Is planned political assassination a rational and desirable course for a nation to chart? That is the question. One of the answers from a practical point of view is that it’s desirable IF you don’t get caught murdering somebody for political purposes (for the benefit of the state sponsoring the assassination). If you are caught or are suspected based on some evidentiary circumstances, is it worth the risk to the sponsor nation?
Which brings us inevitably to Israel, which has participated in state-sponsored assassination since before it was founded in 1947 with the Partition of Palestine. The Irgun (Irgun Tsvai-Leumi) and Stern Gang historically and the MOSSAD in more recent times acted as the tip of the spear for Israeli assassinations. One difference between Israel and other nations is that the MOSSAD usually wants their enemies to know (Hamas as a recent example) who pulled the trigger. MOSSAD also has a habit of planning and green-lighting the target themselves without prime ministerial approval – the PM could loose heart and change his/her mind even after the order is granted… Israel is not out to win popularity contests, and much like the Russians, they look for success first. Israel has a better position in the West than the Russians do and a lot of what they have done has been ‘overlooked’ up to and including situations such as the attack on the USS Liberty in 1967.
Nearly the entire hit was recorded on closed-circuit TV cameras, from the time the team arrived at Dubai’s airport to the time the assassins entered Mr. Mabhouh’s room. The cameras even caught team members before and after they donned their disguises. The only thing the Dubai authorities have been unable to discover is the true names of the team. But having identified the assassins, or at least the borrowed identities they traveled on, Dubai felt confident enough to point a finger at Israel. (Oddly enough several of the identities were stolen from people living in Israel.)
Dubai had on its side motivation—Mr. Mabhouh had plotted the kidnapping and murder of two Israeli soldiers and reportedly played a role in the smuggling of Iranian arms into Gaza. And none of this is to mention that the Mabhouh assassination had all the hallmarks of an Israeli hit: a large team, composed of men and women, and an almost flawless execution. If it had been a Russian hit, for instance, they would have used a pistol or a car bomb, indifferent to the chaos left behind.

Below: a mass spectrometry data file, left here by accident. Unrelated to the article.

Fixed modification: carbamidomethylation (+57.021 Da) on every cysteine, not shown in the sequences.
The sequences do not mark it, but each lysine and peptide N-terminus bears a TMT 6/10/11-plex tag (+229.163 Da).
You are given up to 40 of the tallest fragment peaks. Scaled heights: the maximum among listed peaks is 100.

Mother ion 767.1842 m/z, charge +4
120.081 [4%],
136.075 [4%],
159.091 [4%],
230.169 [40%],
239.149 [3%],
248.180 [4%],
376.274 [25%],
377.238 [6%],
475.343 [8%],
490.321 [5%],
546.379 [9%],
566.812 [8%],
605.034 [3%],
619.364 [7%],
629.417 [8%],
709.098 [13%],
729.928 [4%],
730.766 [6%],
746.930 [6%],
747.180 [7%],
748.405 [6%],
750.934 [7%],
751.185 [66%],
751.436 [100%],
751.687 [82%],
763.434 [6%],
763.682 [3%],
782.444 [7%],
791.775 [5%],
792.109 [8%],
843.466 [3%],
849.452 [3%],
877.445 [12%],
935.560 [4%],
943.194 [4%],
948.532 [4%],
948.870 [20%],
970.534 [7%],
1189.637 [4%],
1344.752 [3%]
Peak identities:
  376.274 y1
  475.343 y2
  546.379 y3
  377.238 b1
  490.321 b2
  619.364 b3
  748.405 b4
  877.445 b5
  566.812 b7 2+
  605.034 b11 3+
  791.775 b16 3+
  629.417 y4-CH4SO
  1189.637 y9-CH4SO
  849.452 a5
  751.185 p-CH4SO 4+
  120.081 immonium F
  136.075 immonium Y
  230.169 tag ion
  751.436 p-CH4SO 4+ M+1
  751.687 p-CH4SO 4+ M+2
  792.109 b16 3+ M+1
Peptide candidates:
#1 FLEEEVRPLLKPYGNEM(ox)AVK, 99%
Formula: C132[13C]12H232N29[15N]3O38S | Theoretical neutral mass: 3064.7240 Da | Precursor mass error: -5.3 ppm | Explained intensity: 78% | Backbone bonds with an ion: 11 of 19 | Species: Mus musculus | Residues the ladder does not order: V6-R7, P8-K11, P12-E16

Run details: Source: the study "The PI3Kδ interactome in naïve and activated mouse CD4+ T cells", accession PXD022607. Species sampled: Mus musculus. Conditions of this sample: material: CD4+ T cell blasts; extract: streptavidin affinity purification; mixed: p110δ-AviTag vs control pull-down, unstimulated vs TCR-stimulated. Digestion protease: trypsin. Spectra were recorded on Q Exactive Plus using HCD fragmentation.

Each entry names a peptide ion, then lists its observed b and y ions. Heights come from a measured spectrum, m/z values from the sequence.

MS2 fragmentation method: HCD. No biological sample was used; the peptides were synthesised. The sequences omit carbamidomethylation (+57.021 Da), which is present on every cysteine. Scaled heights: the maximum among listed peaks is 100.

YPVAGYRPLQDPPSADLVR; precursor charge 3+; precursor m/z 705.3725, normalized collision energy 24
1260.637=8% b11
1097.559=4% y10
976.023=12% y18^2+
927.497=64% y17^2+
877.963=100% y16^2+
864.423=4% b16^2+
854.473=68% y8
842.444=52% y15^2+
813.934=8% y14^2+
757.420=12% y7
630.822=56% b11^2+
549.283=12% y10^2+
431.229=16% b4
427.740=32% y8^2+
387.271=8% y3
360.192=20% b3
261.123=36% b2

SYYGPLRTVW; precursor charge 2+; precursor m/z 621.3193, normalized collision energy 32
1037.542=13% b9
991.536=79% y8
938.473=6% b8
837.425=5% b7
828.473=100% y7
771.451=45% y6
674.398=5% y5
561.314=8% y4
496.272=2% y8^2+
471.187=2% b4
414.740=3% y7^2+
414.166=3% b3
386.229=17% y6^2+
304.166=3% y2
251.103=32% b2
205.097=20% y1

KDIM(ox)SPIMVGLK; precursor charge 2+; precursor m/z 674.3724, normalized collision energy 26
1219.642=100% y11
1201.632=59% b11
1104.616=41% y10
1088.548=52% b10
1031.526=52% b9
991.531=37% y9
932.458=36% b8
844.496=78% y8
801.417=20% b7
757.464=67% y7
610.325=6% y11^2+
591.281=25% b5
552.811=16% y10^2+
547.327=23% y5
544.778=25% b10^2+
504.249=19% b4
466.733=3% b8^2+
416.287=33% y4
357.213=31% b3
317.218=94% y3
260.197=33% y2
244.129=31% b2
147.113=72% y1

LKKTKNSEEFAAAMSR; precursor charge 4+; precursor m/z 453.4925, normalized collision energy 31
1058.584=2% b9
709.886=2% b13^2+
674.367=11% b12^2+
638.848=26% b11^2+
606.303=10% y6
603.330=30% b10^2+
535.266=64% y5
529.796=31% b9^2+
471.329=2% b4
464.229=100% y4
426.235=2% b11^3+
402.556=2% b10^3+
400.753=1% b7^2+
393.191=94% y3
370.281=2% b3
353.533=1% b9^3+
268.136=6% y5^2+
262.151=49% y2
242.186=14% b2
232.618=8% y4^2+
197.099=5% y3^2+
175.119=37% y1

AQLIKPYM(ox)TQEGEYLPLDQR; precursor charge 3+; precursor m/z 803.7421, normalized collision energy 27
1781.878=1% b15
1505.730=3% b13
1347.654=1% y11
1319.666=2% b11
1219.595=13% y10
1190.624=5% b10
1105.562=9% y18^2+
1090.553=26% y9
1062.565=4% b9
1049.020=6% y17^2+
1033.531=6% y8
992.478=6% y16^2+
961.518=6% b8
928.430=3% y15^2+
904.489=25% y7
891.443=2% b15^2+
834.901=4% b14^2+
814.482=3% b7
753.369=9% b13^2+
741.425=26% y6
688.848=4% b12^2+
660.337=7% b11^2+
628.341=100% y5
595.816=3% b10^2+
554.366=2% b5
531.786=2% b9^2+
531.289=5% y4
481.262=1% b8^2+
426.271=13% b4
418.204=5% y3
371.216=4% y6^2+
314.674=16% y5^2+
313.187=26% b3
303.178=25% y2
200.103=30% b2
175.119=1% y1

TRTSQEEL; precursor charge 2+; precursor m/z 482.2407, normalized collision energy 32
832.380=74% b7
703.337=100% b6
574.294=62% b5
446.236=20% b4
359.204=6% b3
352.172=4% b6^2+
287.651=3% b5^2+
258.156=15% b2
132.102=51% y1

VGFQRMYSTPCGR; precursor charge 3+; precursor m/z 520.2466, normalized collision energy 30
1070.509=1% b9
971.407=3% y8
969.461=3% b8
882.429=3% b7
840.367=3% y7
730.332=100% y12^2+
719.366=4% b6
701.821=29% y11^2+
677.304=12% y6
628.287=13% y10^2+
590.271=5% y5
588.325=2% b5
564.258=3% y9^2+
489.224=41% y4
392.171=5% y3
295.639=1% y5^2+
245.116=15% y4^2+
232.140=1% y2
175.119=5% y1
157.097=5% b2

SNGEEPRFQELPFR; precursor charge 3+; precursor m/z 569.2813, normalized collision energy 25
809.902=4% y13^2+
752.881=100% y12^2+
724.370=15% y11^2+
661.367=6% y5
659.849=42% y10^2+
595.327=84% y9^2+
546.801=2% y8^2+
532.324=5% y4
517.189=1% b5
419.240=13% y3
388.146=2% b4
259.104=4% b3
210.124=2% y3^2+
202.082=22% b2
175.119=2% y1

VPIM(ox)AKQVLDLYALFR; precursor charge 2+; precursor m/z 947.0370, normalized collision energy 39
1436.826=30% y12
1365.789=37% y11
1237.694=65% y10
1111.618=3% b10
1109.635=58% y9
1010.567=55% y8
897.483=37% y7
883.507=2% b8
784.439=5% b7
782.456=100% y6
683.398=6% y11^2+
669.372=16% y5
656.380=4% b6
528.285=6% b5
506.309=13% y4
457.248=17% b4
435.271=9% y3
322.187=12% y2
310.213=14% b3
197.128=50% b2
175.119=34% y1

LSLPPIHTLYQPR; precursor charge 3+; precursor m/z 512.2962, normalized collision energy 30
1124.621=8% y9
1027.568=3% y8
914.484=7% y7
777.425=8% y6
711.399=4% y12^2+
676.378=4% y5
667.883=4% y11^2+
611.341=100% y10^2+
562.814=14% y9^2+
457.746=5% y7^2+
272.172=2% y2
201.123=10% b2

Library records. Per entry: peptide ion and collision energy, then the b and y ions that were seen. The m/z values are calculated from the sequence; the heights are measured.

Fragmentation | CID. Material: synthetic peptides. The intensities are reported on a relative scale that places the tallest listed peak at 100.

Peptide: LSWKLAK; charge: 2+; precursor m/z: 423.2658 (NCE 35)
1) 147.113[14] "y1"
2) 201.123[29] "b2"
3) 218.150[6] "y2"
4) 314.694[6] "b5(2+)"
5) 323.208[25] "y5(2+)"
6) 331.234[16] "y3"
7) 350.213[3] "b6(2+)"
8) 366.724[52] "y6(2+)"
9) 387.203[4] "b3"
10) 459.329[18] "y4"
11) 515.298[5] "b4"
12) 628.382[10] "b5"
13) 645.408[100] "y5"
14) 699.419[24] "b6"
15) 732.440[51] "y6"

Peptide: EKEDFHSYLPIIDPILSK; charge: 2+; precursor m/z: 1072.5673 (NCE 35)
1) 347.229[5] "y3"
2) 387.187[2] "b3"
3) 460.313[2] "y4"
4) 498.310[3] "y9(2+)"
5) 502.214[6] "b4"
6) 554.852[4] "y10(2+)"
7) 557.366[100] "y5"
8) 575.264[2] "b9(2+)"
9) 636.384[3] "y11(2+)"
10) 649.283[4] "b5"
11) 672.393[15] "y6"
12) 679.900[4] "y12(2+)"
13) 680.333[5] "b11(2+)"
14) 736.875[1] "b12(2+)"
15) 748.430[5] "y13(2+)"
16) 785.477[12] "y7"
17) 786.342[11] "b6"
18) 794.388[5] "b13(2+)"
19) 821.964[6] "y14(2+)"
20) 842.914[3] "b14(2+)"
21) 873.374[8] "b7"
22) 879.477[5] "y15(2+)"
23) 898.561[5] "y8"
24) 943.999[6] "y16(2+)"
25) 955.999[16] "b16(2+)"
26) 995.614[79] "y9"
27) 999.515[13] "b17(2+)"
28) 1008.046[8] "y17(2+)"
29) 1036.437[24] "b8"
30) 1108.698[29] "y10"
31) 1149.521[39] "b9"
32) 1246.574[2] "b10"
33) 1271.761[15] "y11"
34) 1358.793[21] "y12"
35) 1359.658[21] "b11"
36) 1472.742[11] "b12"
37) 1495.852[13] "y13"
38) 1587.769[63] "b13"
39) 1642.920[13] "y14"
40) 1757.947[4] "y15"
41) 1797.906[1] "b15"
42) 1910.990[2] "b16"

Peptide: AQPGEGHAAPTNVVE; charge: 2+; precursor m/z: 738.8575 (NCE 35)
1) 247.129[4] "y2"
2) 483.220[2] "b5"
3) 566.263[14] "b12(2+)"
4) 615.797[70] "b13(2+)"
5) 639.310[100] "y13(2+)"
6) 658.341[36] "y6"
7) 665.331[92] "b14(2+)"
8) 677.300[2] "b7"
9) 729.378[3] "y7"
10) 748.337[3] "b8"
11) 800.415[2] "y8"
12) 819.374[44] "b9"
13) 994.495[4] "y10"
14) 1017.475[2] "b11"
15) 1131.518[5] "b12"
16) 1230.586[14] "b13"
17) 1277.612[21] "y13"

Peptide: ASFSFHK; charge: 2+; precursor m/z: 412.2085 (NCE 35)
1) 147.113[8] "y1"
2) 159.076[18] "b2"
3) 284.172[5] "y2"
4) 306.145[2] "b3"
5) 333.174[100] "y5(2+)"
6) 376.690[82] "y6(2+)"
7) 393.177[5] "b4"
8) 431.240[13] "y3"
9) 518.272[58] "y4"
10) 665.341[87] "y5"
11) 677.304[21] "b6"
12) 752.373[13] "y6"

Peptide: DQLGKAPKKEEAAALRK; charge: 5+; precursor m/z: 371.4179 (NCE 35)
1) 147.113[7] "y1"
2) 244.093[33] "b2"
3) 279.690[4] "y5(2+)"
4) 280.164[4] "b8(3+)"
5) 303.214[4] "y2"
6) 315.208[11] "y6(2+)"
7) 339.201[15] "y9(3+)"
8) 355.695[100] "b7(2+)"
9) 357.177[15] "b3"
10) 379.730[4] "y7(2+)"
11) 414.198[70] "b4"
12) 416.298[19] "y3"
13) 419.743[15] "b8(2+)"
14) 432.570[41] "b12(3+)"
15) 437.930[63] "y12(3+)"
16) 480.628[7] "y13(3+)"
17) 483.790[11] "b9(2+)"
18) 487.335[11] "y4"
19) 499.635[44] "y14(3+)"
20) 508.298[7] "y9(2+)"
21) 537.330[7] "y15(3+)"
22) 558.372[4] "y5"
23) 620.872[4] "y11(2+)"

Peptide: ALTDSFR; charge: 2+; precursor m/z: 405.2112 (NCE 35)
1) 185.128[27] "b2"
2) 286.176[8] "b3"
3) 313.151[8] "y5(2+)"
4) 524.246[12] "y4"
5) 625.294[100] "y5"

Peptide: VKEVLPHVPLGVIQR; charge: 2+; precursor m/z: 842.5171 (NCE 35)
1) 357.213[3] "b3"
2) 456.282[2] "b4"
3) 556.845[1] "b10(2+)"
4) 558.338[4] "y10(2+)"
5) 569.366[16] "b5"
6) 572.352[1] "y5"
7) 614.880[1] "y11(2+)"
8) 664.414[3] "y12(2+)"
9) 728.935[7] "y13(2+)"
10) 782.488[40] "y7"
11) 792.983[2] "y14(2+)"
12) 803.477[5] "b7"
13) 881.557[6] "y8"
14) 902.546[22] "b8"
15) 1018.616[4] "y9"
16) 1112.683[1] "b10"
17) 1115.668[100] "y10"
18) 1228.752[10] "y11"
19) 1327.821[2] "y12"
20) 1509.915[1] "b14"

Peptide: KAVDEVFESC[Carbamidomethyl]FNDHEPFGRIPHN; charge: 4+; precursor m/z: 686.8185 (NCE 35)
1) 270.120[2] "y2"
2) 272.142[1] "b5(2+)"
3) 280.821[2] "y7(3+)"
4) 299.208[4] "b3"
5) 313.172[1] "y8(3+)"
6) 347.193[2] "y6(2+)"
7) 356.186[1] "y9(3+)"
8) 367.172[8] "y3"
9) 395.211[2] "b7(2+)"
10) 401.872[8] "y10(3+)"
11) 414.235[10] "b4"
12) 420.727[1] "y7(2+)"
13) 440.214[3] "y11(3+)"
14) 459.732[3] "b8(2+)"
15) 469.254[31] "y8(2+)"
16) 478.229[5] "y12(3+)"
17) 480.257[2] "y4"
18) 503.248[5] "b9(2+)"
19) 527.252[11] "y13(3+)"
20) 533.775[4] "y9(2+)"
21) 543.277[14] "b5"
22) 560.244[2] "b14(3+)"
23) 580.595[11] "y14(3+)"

After Dubai released the tapes, the narrative quickly became that the assassination was an embarrassing blunder for Tel Aviv. Mossad failed spectacularly to assassinate a Hamas official in Amman in 1997— the poison that was used acted too slowly and the man survived—and it looks like the agency is not much better today. Why were so many people involved? (The latest report is that there were 26 members of the team.) Why were identities stolen from people living in Israel? Why didn’t they just kill Mr. Mabhouh in a dark alley, one assassin with a pistol with a silencer? Or why at least didn’t they all cover their faces with baseball caps so that the closed-circuit TV cameras did not have a clean view?
The truth is that Mr. Mabhouh’s assassination was conducted according to the book—a military operation in which the environment is completely controlled by the assassins. At least 25 people are needed to carry off something like this. You need “eyes on” the target 24 hours a day to ensure that when the time comes he is alone. You need coverage of the police—assassinations go very wrong when the police stumble into the middle of one. You need coverage of the hotel security staff, the maids, the outside of the hotel. You even need people in back-up accommodations in the event the team needs a place to hide.
I can only speculate about where exactly the hit went wrong. But I would guess the assassins failed to account for the marked advance in technology. Not only were there closed-circuit TV cameras in the hotel where Mr. Mabhouh was assassinated and at the airport, but Dubai has at its fingertips the best security consultants in the world. The consultants merely had to run advanced software through all of Dubai’s digital data before, during and after the assassination to connect the assassins in time and place. For instance, a search of all cellular phone calls made in and around the hotel where Mr. Mabhouh was assassinated would show who had called the same number—reportedly a command post in Vienna. It would only be a matter then of tracking when and where calls were made from these phones, tying them to hotels where the team was operating or staying.
Not completely understanding advances in technology may be one explanation for the assassins nonchalantly exposing their faces to the closed-circuit TV cameras, one female assassin even smiling at one. They mistook Dubai 2010 for Paris 1992, and never thought it would all be tied together in a neat bow. But there is no good explanation why Israel, if indeed it was behind the assassination, underestimated the technology. The other explanation—the assassins didn’t care whether their faces were identified—doesn’t seem plausible at all.